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    ABSTRACT: The Rhinovirus C (RV-C) were discovered in 2006 and these agents are an important cause of respiratory morbidity. Little is known about their biology. RV-C15 (C15) can be produced by transfection of recombinant viral RNA into cells and subsequent purification over a 30% sucrose cushion, even though yields and infectivity of other RV-C genotypes with this protocol are low. The goal of this study was to determine whether poor RV-C yields were due to capsid instability, and moreover, to develop a robust protocol suitable for the purification of many RV-C types. Capsid stability assays indicated that virions of RV-C41 (refractory to purification) have similar tolerance for osmotic and temperature stress as RV-A16 (purified readily), although C41 is more sensitive to low pH. Modification to the purification protocol by removing detergent increased the yield of RV-C. Addition of nonfat dry milk to the sucrose cushion increased the virus yield but sacrificed purity of the viral suspension. Analysis of virus distribution following centrifugation indicated that the majority of detectable viral RNA (vRNA) was found in pellets refractory to resuspension. Reduction of the centrifugal force with commiserate increase in spin-time improved the recovery of RV-C for both C41 and C2. Transfection of primary lung fibroblasts (WisL cells) followed by the modified purification protocol further improved yields of infectious C41 and C2. Described herein is a higher-yield purification protocol suitable for RV-C types refractory to the standard purification procedure. The findings suggest that aggregation-adhesion problems rather than capsid instability influence RV-C yield during purification. Copyright © 2015. Published by Elsevier B.V.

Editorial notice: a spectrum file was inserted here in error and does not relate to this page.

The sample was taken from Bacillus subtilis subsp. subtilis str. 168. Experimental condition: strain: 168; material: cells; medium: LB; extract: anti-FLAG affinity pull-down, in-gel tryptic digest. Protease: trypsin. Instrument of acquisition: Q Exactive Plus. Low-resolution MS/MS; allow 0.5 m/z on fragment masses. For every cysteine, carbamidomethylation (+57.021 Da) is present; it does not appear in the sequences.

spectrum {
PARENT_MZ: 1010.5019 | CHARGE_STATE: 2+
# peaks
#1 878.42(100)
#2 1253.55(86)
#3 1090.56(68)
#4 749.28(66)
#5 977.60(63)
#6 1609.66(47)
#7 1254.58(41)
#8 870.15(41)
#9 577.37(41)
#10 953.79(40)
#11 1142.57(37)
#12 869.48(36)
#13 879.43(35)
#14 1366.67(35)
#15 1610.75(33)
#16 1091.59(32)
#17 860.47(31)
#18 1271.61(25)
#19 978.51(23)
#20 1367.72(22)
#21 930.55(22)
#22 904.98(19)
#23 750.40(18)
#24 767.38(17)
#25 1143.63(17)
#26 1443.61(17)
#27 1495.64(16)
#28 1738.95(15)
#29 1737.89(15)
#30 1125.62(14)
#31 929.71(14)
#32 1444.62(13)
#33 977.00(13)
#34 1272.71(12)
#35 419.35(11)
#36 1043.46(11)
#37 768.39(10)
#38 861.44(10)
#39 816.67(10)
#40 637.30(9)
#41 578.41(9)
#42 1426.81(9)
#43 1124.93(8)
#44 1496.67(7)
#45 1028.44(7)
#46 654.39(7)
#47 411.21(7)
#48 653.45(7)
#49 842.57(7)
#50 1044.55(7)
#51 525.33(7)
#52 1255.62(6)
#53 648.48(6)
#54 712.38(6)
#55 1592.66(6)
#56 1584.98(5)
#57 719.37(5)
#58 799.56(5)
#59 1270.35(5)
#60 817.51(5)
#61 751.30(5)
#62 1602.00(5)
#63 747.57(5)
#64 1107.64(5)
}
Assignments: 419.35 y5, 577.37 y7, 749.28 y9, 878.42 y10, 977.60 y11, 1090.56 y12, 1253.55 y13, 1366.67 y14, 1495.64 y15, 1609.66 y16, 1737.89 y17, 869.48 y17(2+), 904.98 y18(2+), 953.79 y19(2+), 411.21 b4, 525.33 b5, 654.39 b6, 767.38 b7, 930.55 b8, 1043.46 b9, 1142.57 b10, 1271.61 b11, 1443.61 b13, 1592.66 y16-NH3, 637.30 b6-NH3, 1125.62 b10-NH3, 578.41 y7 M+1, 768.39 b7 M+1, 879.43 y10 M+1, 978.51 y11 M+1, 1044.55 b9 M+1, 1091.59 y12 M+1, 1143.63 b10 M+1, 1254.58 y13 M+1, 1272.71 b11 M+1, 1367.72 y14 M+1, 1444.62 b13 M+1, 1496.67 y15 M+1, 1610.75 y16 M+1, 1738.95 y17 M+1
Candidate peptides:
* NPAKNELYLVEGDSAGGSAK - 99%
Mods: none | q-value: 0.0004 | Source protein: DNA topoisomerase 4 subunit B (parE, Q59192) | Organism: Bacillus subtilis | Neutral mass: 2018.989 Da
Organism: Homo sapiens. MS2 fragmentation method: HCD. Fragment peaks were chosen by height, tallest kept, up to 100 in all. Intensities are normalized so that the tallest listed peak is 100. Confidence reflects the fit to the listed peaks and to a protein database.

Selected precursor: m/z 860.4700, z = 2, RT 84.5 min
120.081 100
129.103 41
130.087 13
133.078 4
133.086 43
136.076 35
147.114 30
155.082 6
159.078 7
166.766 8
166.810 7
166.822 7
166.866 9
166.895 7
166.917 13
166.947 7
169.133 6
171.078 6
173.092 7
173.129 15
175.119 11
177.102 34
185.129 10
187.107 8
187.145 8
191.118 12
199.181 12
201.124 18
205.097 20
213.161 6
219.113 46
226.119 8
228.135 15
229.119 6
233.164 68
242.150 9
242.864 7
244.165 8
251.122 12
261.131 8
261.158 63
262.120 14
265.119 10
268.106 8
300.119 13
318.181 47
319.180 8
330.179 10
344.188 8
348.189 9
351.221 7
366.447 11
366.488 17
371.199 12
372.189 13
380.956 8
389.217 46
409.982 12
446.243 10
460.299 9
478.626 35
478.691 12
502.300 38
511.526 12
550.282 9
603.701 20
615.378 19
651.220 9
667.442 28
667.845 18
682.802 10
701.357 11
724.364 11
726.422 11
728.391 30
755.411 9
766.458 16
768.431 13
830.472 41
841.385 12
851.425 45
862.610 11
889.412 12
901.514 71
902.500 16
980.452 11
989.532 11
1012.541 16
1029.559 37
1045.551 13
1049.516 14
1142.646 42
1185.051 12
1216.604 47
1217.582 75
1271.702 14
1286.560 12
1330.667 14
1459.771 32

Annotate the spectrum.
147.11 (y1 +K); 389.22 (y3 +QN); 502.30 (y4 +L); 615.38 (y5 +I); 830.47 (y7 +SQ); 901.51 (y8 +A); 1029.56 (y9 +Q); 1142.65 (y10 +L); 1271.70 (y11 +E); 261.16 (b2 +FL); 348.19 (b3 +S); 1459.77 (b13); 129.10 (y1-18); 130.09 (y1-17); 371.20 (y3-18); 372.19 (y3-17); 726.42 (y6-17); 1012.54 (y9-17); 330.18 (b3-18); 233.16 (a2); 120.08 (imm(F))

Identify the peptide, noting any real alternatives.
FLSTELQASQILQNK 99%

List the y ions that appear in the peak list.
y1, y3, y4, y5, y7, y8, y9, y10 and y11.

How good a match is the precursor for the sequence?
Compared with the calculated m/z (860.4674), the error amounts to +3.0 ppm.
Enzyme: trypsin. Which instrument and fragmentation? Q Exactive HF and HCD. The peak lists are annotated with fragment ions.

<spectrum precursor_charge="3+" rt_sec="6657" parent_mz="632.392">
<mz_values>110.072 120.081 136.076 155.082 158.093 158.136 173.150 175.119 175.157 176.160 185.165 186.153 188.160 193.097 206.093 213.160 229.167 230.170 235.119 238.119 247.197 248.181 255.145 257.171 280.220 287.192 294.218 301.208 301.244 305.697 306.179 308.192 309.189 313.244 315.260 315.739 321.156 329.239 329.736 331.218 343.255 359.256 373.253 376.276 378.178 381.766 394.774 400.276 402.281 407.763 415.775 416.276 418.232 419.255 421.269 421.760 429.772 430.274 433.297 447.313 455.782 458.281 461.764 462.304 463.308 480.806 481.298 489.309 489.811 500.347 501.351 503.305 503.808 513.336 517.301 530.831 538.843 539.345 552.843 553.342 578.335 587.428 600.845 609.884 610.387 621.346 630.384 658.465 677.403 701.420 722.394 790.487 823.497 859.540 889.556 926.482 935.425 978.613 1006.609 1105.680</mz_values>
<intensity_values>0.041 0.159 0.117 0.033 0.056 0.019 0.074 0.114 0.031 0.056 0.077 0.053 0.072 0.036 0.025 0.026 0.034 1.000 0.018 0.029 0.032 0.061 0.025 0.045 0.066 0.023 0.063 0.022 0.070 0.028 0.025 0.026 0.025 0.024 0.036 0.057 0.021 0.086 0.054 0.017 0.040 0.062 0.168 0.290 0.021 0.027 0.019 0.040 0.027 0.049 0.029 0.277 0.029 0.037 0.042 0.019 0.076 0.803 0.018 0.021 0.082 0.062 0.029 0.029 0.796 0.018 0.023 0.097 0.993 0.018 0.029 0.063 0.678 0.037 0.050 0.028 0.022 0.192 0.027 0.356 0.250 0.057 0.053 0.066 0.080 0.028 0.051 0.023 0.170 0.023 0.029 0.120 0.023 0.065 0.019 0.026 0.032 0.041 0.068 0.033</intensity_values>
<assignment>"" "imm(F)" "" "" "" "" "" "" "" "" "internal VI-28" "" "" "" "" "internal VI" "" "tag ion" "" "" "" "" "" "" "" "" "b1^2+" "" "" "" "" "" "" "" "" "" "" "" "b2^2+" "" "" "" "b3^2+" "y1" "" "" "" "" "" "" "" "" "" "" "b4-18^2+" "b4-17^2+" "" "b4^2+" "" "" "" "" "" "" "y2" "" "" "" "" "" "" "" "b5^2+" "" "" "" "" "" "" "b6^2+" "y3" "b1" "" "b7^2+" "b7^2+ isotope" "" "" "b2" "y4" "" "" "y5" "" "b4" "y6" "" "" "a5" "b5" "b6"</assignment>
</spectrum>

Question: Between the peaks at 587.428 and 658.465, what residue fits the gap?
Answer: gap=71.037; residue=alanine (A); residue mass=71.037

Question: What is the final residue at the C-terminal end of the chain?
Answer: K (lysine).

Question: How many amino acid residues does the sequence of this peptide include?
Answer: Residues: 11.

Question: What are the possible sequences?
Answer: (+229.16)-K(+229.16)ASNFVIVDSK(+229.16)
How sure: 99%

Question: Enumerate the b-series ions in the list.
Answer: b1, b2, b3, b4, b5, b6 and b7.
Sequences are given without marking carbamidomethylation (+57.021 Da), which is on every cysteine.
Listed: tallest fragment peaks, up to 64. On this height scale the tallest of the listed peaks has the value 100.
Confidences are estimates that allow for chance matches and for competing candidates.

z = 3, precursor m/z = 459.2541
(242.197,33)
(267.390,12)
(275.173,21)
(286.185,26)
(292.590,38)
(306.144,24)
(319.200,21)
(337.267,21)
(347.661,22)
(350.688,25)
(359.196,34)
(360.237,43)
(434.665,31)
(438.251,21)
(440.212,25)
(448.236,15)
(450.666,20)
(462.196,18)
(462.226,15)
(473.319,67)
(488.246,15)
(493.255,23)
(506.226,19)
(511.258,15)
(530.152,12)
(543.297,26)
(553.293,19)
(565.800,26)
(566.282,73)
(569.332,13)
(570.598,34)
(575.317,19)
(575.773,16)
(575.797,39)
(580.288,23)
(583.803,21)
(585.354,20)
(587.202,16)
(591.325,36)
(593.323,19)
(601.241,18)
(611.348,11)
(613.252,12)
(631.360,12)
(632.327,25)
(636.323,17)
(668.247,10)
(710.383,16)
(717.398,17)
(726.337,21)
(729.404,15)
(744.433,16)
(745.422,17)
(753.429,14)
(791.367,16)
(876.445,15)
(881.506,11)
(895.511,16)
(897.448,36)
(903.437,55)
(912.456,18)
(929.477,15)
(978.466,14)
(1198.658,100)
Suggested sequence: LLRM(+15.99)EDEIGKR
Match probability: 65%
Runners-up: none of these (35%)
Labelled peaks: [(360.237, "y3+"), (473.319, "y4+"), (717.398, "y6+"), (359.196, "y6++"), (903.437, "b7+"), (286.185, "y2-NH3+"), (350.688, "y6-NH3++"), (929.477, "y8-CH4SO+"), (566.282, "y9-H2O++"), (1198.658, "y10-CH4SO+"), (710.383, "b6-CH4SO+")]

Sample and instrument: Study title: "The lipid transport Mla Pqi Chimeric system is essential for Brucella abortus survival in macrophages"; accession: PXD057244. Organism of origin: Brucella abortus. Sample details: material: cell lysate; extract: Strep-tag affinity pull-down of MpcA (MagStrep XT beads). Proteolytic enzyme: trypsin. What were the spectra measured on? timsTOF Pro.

Journal of Virological Methods 02/2015; 217. DOI:10.1016/j.jviromet.2015.02.019 · 1.88 Impact Factor
  • Ann C Palmenberg, James E Gern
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    ABSTRACT: The historical classification of human rhinoviruses (RV) by serotyping has been replaced by a logical system of comparative sequencing. Given that strains must diverge within their capsid sequenced by a reasonable degree (>12-13 % pairwise base identities) before becoming immunologically distinct, the new nomenclature system makes allowances for the addition of new, future types, without compromising historical designations. Currently, three species, the RV-A, RV-B, and RV-C, are recognized. Of these, the RV-C, discovered in 2006, are the most unusual in terms of capsid structure, receptor use, and association with severe disease in children.
    Methods in Molecular Biology 01/2015; 1221:1-10. DOI:10.1007/978-1-4939-1571-2_1 · 1.29 Impact Factor
  • Bahar Inankur, Kelly Watters, Ann C Palmenberg, John Yin